We did find that Orthodox Jews give more to Israel, volunteer more, and they're very generous. That was not a surprise. But we know so little about ultra-Orthodox Jews because their philanthropic systems are not very integrated and connected to those reform conservatives and Reconstructionist or unaffiliated Jews here in the U.S. It's a different world. Any piece of information we can gain about those systems, levels of generosity, and giving patterns, is unique. 

When it comes to Israel, the rules of the game are a little bit different. Normally you would see across communities the higher the education, the larger the gifts. For Israel, it actually stops after a bachelor's degree. Those with a high school education are the biggest givers in some cases. Single men are the biggest givers to Israel. Here in the U.S., married couples who are married to Jews are the most generous givers.

Q: The research revealed that “Jews who personally experienced antisemitism give statistically significantly more than those who did not.” What does this mean for Jewish giving now and in the future? 

Dr. Rooney: An aspect of the findings that really jumped off the page to me was the role of Jewish identity and antisemitism. Those who identify that their Jewish faith is important to them were much more likely to give and gave significantly more. And we see that both psychologically, “I feel Jewish and Jewish identity is important,” and behaviorally, how often they attend congregation or synagogue, is positively correlated with how much they gave or whether they gave at all. People who experienced antisemitism gave 10 times as much as those who had not. I'd say that is a mind-boggling order of magnitude difference.

Dr. Shaul Bar Nissim: It's not that those who experience antisemitism give more to religious or Jewish causes. They give more to all causes. They are more generous. Which is a huge statement, right? Because you would think “They experience antisemitism, they probably give more to the community. They're more religious, they probably give more to the congregation.” They give more to religious and non-religious causes. They give more to religiously identified organizations and non-religious organizations. And of course, they give more to Israel.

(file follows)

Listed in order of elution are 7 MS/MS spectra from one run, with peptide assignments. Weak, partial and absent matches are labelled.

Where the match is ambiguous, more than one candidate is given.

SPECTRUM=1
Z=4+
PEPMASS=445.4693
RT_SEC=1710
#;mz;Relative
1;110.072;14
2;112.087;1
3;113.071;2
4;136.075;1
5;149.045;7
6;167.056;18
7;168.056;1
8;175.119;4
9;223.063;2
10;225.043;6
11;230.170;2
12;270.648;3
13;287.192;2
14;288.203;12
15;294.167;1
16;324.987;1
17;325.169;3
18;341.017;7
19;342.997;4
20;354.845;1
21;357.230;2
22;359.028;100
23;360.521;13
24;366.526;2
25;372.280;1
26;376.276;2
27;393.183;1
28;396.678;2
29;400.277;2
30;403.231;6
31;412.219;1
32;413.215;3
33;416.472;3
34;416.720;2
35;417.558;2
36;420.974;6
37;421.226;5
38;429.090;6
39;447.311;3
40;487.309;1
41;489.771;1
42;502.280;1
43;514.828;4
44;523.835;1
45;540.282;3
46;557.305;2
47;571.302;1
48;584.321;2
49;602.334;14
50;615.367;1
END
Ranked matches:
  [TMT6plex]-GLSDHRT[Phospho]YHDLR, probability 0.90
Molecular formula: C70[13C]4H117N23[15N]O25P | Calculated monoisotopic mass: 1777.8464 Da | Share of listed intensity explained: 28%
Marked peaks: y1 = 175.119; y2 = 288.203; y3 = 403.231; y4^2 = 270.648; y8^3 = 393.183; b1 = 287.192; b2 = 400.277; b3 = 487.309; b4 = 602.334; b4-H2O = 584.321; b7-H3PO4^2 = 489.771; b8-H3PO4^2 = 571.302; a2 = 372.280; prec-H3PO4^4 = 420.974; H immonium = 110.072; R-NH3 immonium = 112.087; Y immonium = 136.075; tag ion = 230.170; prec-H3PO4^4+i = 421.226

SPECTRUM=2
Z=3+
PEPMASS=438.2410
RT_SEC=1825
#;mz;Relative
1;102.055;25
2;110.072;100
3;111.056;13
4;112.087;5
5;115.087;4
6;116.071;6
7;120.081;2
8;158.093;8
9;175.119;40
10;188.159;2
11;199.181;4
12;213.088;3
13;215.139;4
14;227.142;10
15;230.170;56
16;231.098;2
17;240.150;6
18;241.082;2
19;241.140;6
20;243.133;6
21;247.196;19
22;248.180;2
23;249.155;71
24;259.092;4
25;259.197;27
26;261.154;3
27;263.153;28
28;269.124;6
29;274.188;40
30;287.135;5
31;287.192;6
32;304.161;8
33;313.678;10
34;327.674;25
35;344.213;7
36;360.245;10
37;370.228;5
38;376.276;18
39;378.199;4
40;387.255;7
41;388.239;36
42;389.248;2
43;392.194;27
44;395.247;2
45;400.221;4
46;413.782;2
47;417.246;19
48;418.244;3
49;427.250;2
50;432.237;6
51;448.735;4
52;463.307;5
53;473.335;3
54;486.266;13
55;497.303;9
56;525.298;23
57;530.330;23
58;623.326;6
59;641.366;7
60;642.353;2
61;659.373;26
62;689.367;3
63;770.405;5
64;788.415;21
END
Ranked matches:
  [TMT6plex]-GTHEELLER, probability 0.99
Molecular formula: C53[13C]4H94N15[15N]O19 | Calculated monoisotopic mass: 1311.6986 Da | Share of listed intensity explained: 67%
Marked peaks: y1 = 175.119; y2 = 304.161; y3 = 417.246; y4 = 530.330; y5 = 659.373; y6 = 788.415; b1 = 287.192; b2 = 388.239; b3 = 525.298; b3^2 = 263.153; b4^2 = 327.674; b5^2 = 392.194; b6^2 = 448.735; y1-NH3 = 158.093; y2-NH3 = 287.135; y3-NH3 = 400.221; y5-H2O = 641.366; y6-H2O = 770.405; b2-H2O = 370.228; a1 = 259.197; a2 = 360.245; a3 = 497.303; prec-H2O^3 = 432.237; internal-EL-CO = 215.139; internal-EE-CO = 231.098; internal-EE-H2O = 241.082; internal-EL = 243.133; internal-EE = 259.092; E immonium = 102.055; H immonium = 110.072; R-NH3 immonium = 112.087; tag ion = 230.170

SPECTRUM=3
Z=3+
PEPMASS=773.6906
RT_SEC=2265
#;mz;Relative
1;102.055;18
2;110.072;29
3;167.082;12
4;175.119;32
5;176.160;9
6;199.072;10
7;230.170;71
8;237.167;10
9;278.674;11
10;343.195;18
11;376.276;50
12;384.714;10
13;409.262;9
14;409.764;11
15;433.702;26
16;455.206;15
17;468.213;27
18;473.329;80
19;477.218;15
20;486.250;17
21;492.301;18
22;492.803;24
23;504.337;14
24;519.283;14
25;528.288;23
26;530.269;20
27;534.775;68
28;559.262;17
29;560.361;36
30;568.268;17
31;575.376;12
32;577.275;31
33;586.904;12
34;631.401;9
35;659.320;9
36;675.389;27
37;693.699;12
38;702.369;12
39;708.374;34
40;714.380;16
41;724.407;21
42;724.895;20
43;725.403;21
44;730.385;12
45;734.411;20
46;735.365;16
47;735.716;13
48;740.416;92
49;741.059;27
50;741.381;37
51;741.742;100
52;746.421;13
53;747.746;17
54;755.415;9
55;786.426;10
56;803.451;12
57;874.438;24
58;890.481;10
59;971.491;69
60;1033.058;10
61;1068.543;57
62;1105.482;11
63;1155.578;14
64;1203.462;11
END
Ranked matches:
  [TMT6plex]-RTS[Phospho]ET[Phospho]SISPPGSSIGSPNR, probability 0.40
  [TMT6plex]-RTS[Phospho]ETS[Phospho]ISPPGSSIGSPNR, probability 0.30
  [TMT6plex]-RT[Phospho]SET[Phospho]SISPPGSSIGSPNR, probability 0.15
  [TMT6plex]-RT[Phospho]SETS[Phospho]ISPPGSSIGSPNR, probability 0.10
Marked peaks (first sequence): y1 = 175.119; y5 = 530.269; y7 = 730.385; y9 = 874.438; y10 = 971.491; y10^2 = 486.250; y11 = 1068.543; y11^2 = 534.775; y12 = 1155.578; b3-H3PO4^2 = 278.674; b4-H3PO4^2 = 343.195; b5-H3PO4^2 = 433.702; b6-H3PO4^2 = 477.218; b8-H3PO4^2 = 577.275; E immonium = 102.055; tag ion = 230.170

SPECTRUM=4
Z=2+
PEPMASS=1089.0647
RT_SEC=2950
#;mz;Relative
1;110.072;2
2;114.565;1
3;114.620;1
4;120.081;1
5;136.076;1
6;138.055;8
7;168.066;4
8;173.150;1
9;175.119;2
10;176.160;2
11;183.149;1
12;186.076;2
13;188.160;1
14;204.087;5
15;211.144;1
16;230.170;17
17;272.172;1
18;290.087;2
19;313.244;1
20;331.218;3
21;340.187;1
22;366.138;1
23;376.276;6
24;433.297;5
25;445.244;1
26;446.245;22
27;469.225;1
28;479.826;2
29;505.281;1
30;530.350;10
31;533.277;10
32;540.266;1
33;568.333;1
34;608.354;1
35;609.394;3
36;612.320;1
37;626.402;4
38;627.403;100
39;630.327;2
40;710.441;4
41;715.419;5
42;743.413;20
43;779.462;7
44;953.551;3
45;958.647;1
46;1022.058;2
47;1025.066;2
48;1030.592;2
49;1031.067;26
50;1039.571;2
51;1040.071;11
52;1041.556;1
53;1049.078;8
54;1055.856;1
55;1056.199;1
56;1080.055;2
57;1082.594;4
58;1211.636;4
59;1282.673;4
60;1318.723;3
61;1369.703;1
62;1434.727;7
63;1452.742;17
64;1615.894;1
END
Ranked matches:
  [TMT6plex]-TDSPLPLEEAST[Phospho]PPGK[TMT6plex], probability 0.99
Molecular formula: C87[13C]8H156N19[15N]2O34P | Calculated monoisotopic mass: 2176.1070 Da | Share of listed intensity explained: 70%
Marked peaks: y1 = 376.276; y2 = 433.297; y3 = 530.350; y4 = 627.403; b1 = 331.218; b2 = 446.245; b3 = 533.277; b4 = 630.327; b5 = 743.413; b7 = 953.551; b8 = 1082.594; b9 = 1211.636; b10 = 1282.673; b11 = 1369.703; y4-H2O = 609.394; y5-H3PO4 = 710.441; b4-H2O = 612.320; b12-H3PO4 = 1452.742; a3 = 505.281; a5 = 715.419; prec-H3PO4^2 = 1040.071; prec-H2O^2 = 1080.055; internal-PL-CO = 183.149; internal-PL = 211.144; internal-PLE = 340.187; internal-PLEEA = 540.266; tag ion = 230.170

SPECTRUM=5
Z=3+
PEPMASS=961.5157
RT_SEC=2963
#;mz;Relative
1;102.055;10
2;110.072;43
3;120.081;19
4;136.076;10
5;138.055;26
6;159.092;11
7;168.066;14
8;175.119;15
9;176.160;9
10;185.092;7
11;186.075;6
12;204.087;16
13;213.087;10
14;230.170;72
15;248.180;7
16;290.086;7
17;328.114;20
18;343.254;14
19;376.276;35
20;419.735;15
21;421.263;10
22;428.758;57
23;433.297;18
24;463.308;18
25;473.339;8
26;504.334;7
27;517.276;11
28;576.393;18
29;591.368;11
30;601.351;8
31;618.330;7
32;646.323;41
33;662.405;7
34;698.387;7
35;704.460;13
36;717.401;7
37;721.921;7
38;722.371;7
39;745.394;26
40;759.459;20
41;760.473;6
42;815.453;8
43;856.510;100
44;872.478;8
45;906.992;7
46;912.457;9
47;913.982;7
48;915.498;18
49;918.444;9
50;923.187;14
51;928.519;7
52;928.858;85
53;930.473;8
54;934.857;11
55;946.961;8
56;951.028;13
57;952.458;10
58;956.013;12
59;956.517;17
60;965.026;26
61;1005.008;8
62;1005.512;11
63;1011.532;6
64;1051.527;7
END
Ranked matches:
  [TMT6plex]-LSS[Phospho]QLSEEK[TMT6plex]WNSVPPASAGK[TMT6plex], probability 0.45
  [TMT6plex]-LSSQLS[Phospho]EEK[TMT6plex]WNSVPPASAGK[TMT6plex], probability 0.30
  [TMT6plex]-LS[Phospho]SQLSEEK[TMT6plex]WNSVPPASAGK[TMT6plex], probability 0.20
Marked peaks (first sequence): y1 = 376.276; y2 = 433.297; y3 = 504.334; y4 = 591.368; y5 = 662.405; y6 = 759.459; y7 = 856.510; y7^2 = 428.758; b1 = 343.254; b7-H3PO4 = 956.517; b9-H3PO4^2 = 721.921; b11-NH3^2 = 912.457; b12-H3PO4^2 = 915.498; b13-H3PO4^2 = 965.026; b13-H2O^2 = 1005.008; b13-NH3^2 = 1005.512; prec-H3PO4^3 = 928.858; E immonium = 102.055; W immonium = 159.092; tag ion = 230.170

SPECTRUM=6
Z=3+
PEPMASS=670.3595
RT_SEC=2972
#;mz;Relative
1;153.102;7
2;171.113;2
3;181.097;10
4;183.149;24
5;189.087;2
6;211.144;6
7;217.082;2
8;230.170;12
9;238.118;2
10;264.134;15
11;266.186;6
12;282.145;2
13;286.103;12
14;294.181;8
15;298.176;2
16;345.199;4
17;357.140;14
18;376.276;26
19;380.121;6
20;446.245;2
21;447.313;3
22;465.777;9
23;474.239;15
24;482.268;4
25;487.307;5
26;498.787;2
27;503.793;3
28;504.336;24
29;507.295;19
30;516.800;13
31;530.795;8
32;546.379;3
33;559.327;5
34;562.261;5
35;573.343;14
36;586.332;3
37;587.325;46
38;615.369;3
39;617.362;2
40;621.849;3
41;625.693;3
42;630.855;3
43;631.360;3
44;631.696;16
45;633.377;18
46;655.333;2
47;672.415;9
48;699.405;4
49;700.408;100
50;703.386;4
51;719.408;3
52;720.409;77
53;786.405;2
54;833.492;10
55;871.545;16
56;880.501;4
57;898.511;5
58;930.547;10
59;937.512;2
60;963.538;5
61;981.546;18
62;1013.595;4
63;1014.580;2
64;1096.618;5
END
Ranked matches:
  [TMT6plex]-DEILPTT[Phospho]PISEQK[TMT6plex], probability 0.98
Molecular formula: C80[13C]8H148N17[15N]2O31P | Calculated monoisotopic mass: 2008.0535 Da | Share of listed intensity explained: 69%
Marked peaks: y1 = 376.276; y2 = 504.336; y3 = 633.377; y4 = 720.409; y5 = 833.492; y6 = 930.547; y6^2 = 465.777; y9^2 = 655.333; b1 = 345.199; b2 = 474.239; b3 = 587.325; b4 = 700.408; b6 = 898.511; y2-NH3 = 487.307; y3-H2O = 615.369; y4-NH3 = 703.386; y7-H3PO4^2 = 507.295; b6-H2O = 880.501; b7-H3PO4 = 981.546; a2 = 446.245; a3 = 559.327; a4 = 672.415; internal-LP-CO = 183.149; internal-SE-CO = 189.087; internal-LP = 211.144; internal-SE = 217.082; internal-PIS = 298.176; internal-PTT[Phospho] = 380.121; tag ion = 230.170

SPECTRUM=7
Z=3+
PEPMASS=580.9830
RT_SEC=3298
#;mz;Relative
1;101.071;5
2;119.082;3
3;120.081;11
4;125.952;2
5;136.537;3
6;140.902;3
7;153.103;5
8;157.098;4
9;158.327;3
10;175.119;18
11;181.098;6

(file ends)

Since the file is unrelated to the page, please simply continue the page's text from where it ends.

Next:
It adds another layer to our deeper conversations on Jewish generosity, on the Jewish culture of giving. What does philanthropy mean in your daily life as a Jew? Is it another way to express your Judaism ethnically, religiously, or both?

Q: The events of October 7th evoked a significant response from the Jewish community. Can this research shed any light on how this will impact American Jewish giving? 

Dr. Shaul Bar Nissim: This data is from 2022, which is actually important because in order to understand change over time, it's good to have a recent baseline. We are always talking about not just understanding how much has been given since October, I think we can all comfortably say a lot, but how will this affect the ongoing, philanthropic support of American Jewish households towards Israel? Is what we've seen in the last six months going to extend in a year or two? We have good baseline data. We know what's been done so far. We do not know how it will impact giving. 

The other important element is that when antisemitism is on the rise. For many American Jews, it's scary to go to school or to go to synagogue in places where there's a large Jewish community, like New York, Boston, and Los Angeles. There's a very large need here. And at the end of the day, there will be an inherent tension between the local needs of the Jewish community here and those of Israel.